Figure 1
Known Deletions of the Azoospermia Factor Region a (AZFa) of the Human Y chromosome and Their Associated Spermatogenic Phenotypes

But subsequent findings complicated this simple conclusion. The phenotype associated with the loss of USP9Y turned out to be variable, ranging from normospermia in chimpanzees and bonobos, in which the gene became inactivated millions of years ago,8 to moderate oligoasthenoteratozoospermia in humans,7 to azoospermia.5 The report by Luddi et al. now adds normospermia in humans to this list of phenotypes. These observations have bearing on two related questions: Is the inactivation of USP9Y or DDX3Y responsible for the AZFa azoospermic phenotype? and What conclusions should we draw from the variation in the USP9Y-associated phenotype?

There are a number of reasons why the first, apparently simple, question has been so difficult to resolve. First, AZFa deletions are themselves rare. In literature reports, they represent less than 5% of all AZF deletions.9 Second, AZFa deletions leading to azoospermia obviously cannot be inherited, and so all are de novo mutations. They usually arise by the same mechanism: homologous recombination between two misaligned human endogenous retrovirus sequences (HERVs, elements of viral origin inserted into the genome and inherited as part of the chromosome) spaced about 790 kb apart (Fig. 1), encompassing both genes.10 Mutations due to HERV misalignment are therefore not informative for distinguishing between the contributions of the two genes. Years of study have identified just a handful of patients who carry nonstandard deletions that affect only one of the genes and are thus informative (Fig. 1). Third, all of the confirmed single-gene mutations affect USP9Y; we have no information about the phenotype associated with the loss of DDX3Y only.

The study by Luddi et al. clearly shows that complete USP9Y deletion is compatible with normal spermatogenesis and fertility. But previous studies5-7 show, equally clearly, that its loss can disrupt spermatogenesis to varying degrees and that natural transmission (fertility) is possible when the phenotype is mild.7 So we have to conclude that the phenotype associated with the loss of USP9Y varies according to the genetic or other background of the carrier, although the relevant modifying factors remain unknown. This variation in phenotype contrasts sharply with the effect of losing both genes, which invariably results in the Sertoli-cell–only syndrome (characterized by the lack of germ cells) and, consequently, azoospermia. This consistent effect strongly suggests a key role of DDX3Y in spermatogenesis, a conclusion supported by expression of the gene in premeiotic spermatogonia (USP9Y is expressed in postmeiotic spermatids).11 We predict that the loss of DDX3Y alone is associated with a more severe testicular phenotype, most likely azoospermia.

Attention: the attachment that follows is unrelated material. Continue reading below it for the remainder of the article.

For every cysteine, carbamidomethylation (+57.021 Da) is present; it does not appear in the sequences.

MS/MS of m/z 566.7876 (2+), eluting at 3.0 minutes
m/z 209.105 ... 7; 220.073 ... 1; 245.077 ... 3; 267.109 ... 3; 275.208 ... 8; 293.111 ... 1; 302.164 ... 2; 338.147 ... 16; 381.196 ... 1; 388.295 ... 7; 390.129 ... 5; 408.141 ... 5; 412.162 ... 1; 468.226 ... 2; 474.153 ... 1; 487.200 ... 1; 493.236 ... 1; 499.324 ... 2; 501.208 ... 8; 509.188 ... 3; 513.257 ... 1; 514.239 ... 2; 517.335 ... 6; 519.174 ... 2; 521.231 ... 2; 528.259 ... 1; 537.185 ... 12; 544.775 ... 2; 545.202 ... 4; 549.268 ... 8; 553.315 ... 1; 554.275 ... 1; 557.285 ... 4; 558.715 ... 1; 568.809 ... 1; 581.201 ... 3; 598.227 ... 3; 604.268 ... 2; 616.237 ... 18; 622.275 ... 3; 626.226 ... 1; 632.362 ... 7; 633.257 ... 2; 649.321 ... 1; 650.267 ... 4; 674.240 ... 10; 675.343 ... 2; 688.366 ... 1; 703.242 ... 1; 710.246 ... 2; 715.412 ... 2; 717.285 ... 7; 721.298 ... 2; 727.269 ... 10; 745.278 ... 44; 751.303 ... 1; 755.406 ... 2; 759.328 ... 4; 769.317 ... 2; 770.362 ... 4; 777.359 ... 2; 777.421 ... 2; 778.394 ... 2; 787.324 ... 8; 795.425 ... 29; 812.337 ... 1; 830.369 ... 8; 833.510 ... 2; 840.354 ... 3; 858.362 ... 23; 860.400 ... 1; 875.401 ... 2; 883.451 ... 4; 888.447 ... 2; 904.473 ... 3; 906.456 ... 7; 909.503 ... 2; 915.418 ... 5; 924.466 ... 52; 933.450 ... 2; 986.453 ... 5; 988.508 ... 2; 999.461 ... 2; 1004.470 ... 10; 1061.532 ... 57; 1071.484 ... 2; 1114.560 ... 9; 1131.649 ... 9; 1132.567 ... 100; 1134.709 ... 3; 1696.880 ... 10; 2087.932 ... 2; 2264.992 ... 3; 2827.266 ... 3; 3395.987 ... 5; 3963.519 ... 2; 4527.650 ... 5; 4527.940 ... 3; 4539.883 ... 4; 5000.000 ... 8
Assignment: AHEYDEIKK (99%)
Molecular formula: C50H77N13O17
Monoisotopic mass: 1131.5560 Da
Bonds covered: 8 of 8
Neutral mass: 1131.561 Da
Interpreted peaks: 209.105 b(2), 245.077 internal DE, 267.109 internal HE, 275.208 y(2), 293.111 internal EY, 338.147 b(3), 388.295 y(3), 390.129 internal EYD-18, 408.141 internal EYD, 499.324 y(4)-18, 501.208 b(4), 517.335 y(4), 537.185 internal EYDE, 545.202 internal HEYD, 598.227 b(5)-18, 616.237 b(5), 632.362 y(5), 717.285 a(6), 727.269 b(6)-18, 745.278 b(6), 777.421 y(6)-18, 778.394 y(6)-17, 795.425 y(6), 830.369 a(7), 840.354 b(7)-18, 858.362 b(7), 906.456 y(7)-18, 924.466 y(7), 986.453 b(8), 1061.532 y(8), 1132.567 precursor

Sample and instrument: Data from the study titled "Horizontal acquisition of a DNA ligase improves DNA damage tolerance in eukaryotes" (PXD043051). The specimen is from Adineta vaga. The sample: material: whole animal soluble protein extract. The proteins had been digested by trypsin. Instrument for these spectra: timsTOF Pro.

What are the clinical implications of these conclusions? Screening for USP9Y deletion should not be performed routinely until there is a better understanding of the factors that modify the phenotype. Luddi et al. suggest that revision of the European Academy of Andrology–European Molecular Genetics Quality Network screening guidelines may be warranted to ensure that DDX3Y-only deletions are detected. The lack of confirmed deletions of this type after many years of worldwide screening in research laboratories9 means that the cost of such a step may currently outweigh the clinical benefit, but we can look forward to a time when the thousand-dollar genome will make such information, and much more, readily available. In the meantime, the article by Luddi et al. focuses our attention even more strongly on understanding the role of DDX3Y.


No potential conflict of interest relevant to this article was reported.